Yarosláv I may have hoped that this written instructions would prevent a recrudescence of the dynastic struggles, in which he had been victorious. But the immense territory from Nóvgorod to Kíev was too vast for one hand to govern; and, if it were subdivided, there was no means of enforcing proper subordination. The story, down to 1224 is one of continuous disintegration, at the best abated for a while by some great prince.
The reign of Izyasláv I was marked by internal dissension and incursions from without. He was an unpopular ruler, but during he first years of his reign the pressure of the Polovsk invasion curbed the brotherly factions.
In 1054 or 1055 the Pólovtsy under Bolus [or Blus or Bus] made a first appearance on the marches of Russia, and Vsévolod of Pereyáslavl’, the third brother, bought them off [створи миръ]; "and they returned again whence they had come."
But the methods of an Ethelred the Unready are always ineffective; in 1061 the Pólovtsy for the first time invaded Russian soil; Vsévolod set out on the second of February of this year and was defeated. "This was the first disaster [зъло] from the Pagan and godless enemy. Their prince was Iskal [or Sokal]."
The danger was momentarily passed, and internal trouble began. Vséslav Bryánčislavič of Polotsk followed his father's example in 1021 and seized and sacked the wealthy city of Nóvgorod, which had been assigned by Yarosláv I to Izyasláv. Izyasláv with his son Svyatopólk, and his brother Vsévolod marched to Minsk and took bloody revenge, "slaying men and women, and seized the children as booty [дѣти вдаша на щиты] i.e. enslaved them."
Vséslav encountered them on the Nemíga, was beaten, and with his two sons treacherously imprisoned at Kíev. This battle was fought in deep snow and was very bloody; the Chronicles are concise and detailed at this period. No doubt, the political motive may have been jealousy of the independence of Polotsk.
In 1067 the Pólovtsy invaded Russia anew in great force and again defeated the three brothers Izyasláv, Svyatosláv and Vsévolod on the Alta [or Льта]. The citizens of Kíev demanded arms for self-defence; Izyasláv would not accede; they rose against him, acclaimed Vséslav as Grand-prince, a position he held for nine months, when he fled surreptitiously on hearing of Izyasláv's approach with Polish troops.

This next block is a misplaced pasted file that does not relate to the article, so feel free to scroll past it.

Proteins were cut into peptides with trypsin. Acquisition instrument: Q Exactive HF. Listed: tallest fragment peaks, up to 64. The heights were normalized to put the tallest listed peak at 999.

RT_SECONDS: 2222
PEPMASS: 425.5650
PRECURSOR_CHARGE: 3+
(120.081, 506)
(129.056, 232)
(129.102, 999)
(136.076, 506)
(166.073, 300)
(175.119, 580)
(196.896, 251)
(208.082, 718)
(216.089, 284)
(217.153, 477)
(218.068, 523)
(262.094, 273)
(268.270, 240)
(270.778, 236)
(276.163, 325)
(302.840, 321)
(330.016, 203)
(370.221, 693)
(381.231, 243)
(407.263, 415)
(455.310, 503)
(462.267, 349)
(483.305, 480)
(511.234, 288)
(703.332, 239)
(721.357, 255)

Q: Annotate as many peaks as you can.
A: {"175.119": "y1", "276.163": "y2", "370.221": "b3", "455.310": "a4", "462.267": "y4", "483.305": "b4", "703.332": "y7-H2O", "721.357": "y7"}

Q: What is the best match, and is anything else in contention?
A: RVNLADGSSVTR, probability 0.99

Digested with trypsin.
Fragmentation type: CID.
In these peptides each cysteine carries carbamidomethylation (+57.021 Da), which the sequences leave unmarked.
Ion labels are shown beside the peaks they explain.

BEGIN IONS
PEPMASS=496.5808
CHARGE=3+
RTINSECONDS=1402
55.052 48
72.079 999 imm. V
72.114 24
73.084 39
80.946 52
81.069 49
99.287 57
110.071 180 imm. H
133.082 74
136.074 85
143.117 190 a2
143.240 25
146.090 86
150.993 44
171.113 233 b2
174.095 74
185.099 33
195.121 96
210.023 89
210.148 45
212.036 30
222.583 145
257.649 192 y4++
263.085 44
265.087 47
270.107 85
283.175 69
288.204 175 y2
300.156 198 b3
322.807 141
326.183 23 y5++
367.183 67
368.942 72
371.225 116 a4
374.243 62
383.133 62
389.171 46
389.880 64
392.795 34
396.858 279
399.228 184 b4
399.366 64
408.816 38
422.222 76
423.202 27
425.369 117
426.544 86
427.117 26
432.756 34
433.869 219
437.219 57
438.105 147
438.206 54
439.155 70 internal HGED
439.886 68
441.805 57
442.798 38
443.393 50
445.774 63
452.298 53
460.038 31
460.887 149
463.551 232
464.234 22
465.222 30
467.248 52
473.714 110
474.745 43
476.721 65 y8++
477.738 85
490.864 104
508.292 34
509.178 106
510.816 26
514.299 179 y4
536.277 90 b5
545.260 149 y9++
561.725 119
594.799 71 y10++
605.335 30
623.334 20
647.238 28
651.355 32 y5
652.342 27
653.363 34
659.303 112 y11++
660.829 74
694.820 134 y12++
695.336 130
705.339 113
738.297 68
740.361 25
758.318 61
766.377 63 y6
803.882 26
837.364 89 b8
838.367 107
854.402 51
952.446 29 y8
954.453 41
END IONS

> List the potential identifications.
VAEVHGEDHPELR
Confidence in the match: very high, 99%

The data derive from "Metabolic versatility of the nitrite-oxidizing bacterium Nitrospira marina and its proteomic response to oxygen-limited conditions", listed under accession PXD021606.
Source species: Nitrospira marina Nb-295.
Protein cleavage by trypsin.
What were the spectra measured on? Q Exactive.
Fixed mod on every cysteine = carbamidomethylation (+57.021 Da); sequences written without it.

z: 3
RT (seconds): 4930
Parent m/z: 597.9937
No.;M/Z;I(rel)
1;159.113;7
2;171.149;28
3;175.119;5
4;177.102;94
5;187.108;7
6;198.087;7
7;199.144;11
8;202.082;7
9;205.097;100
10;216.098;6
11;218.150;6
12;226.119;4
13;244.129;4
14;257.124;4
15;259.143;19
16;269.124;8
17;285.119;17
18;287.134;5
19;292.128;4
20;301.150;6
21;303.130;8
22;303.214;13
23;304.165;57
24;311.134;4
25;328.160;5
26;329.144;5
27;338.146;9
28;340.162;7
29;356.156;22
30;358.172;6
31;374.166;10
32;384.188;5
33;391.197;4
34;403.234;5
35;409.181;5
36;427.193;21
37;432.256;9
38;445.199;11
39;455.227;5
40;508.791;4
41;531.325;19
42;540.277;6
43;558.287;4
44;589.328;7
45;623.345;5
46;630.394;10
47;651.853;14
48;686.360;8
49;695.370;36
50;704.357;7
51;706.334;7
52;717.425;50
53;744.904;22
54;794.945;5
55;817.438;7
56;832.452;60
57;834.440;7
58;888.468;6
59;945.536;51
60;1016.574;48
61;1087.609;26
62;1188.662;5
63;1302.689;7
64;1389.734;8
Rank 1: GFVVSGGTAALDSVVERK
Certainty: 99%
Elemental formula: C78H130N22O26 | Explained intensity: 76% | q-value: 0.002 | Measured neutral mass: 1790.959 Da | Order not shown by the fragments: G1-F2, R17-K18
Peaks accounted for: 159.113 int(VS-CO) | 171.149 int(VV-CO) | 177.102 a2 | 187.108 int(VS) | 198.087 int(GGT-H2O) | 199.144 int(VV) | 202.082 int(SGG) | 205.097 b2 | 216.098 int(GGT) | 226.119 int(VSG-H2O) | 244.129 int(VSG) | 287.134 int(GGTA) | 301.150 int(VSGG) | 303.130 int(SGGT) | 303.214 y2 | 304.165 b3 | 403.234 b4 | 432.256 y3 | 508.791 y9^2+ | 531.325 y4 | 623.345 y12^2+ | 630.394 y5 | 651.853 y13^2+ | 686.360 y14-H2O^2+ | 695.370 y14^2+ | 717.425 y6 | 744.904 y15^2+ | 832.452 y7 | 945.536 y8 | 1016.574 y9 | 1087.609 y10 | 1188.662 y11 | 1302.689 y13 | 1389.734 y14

Svyatopólk Izyaslávič carried the war into Polotsk, which he captured for Kíev; Vséslav recovered his inheritance [дѣдина] in 1071 from Svyatopólk Izyaslávič.
In 1071 the Pólovtsy reappeared at Rostevets near Neyátin [or Нежатинъ;? the river Нея in the Government of Kostromá an affluent of the Unža in the former territory of the Meri].
Meanwhile Izyasláv was quarrelling with his brothers. In 1078 Oleg Svyatoslávič (after whom the house of the Ólgoviči was named) had to flee to Tmutarakáń, and Glěb, his brother, (whom the Chronicles eulogize as a merciful prince) was murdered.
Svyatosláv and Vsévolod had again expelled Izyasláv from Kíev in 1073; Svyatosláv died in 1076, after assuming the title of grand-prince of Kíev; from 1076 to 1078 Izyasláv with Polish troops held Kíev. Svyatopólk Izyaslávič had possessed himself of the lands of Glĕb Svyatoslávič.
This injustice had to be punished, but the method adopted was a terrible precedent.
In 1078 Olég Svyatoslávič and Borís Vyačeslávič headed the Pagan Pólovtsy against Russia, to recover their rights. Vsévolod sided with Izyasláv. At the battle of the Nežátin plain [Нежатина нива] Vsévolod and the Russians were defeated; Borís and Izyasláv were slain.
In the following year, another Svyatoslávič, Román led the Pólovtsy once more against Vsévolod to the Voïna near Pereyáslavl’. Vsévolod bribed the enemy off; and the nomads murdered Román.
The rift between Vsévolod Yaroslávič and the Svyatosláviči arose from the act of Vsévolod and Izyasláv after 1076; when, on the death of Svyatosláv of Černígov, they, in accord with the theory of the удѣлъ, declined to assign Černígov to the изгои, the Svyatosláviči, his sons. In 1097 at the synod of Lyúbeč, Černígov was constituted the independent отчина of this branch of the family.
But there was little good will between the Monomákhoviči, the descendants of Vladímir II and the Ólgoviči of Kíev. In this period Van Vyšátin, (who is very likely identical with Boyán of the Slóvo) is frequently mentioned as a councillor, especially in relation to the house of Polotsk. The years between Vladímir I and Vladímir II seem to be embraced in the expression старое время (the olden time), used with regard to Boyán throughout the poem.
The inglorious reign of Izyasláv I was marked by interminable civil war within, and the successful occupation by the Pólovtsy of the old realms of the Khozars and Pečenegs, so that Russia was now cut off from the waterways of the Don and the Volga, as well as from the lower stream of the Dnĕpr.